Your life can be profoundly affected by hearing loss, in a way that goes beyond the inability to hear. The loss of your hearing will get in the way of day-to-day activities and can stress relationships.
A survey conducted by AARP found that quality of life is more seriously impacted by hearing loss than:
The loss of hearing, when left untreated, can definitely get in the way of your lifestyle, nevertheless, there are many who don’t get help. Many people who have hearing loss avoid getting help because they think that there is a stigma associated with hearing loss, according to researchers. If others find out they suffer from hearing loss, people fear they will be treated differently. A distorted self image can be the result of this perception, affecting the young and the old.
Your Not The Only One
As lifespans get longer, hearing loss has become more prevalent, despite the fact that it can impact people of all ages, The World Health Organization reports that there are more than 1.1 billion people, many of them young adults, in danger of hearing loss and the public perception that comes with it. In fact, hearing loss is one of the most widespread health issues adults face. Persistent reluctance to get help continues even while the amount of people with hearing loss grows. How does this impact one’s overall health?
How Is Hearing Loss Perceived?
By definition, stigma means a brand that marks a person as inferior and that basically tells the story. Many people with hearing loss are concerned they will seem older than they are, less healthy, or less able.
Historically, there is some basis for this concern. A 2010 study revealed when people suffer from hearing loss they were not as well accepted. But the data from this research is almost 10 years old. This perception is changing as hearing loss is becoming more commonplace. Celebrities openly wear hearing aids and the devices are becoming more sophisticated, stylish, and fun. Research reveals that some other age related health problems, such as dementia, could be slowed or even prevented by seeking treatment. This is changing peoples mind about hearing loss and also their hearts. Some people still don’t get help in spite of this research.
Does it Even Matter?
It is simple to say that perception doesn’t matter, but if this anxiety is keeping you from getting help, recognize that there are health consequences for not getting treatment. More people get colonoscopies than hearing tests according to an AARP survey. Not recognizing your hearing loss, not getting a hearing exam and seeking treatment will take a physical toll, particularly over time.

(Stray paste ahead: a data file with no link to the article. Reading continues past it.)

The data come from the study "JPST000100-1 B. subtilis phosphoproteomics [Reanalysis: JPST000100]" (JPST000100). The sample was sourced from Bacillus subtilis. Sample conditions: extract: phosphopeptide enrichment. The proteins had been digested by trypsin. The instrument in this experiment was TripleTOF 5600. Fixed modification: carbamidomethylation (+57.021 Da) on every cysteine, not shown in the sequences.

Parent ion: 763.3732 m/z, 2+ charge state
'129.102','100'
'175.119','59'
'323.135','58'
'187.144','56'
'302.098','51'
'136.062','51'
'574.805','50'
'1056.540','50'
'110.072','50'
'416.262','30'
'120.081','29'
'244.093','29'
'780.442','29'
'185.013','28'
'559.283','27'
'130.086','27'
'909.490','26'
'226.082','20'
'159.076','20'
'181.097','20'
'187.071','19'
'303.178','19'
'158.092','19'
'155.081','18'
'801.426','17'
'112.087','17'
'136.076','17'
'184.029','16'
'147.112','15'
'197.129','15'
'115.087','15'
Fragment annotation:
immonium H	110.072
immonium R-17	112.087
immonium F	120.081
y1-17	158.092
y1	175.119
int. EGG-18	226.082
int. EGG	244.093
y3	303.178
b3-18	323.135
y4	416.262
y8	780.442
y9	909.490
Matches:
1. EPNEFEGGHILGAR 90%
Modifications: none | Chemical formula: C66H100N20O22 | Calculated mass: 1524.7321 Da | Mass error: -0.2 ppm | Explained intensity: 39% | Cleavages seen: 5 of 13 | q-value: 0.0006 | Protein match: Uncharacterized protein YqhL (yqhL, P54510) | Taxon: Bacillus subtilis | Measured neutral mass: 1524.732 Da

Consequences of Undiagnosed or Untreated Hearing Loss
These bodily consequences of not dealing with your hearing loss will impact your general health;
Everything in life is more laborious when you are working hard to hear. You have to work harder than other people to hear conversations and sounds. You also have to be extra careful to protect your safety because you can’t hear warning sounds or vehicles approaching. All the extra energy you put into day-to-day tasks can lead to chronic fatigue.
Stress and anxiety can trigger migraines and other kinds of headaches. Studies have shown a link, though you may not have recognized there was a correlation, between certain forms of hearing loss and migraines. Even if you’re not prone to migraines, your brain has to make up for the sounds you can’t hear, and that constant struggle can cause your head to hurt.
As a consequence of your untreated hearing loss, you could face mental health problems including depression and social anxiety. Hearing loss can lead to dementia and usually causes social isolation. You will have less energy and will be moodier if you have these other challenges.
The Negative Perception of Hearing Loss Can be Surmounted
Overcoming these negative perceptions starts with getting help. If you are losing your hearing, it is treatable. If you choose not to get help, you should recognize that you are the one who suffers.
Not all hearing loss is irreversible, either, so you could be stressing out for no reason. You can’t be sure what the issue is unless you schedule an appointment to get a hearing exam. It could be simple earwax buildup.
If it turns out you do have hearing loss, you need to deal with it. Nowadays hearing aids come in many shapes and sizes. If you don’t want other people to know about your hearing loss, then look for devices that are less visible.
Above all, prove them wrong. You should wear your hearing aids with confidence because when you can hear, you will be just as active and healthy as anyone else. The perception of people with hearing loss will be improved if you act in this way. Negative perceptions are social poisons so be strong and raise awareness to change them.
You don’t have to be less capable if you have hearing loss, because it’s actually a medical condition. Make an appointment to have a hearing exam today.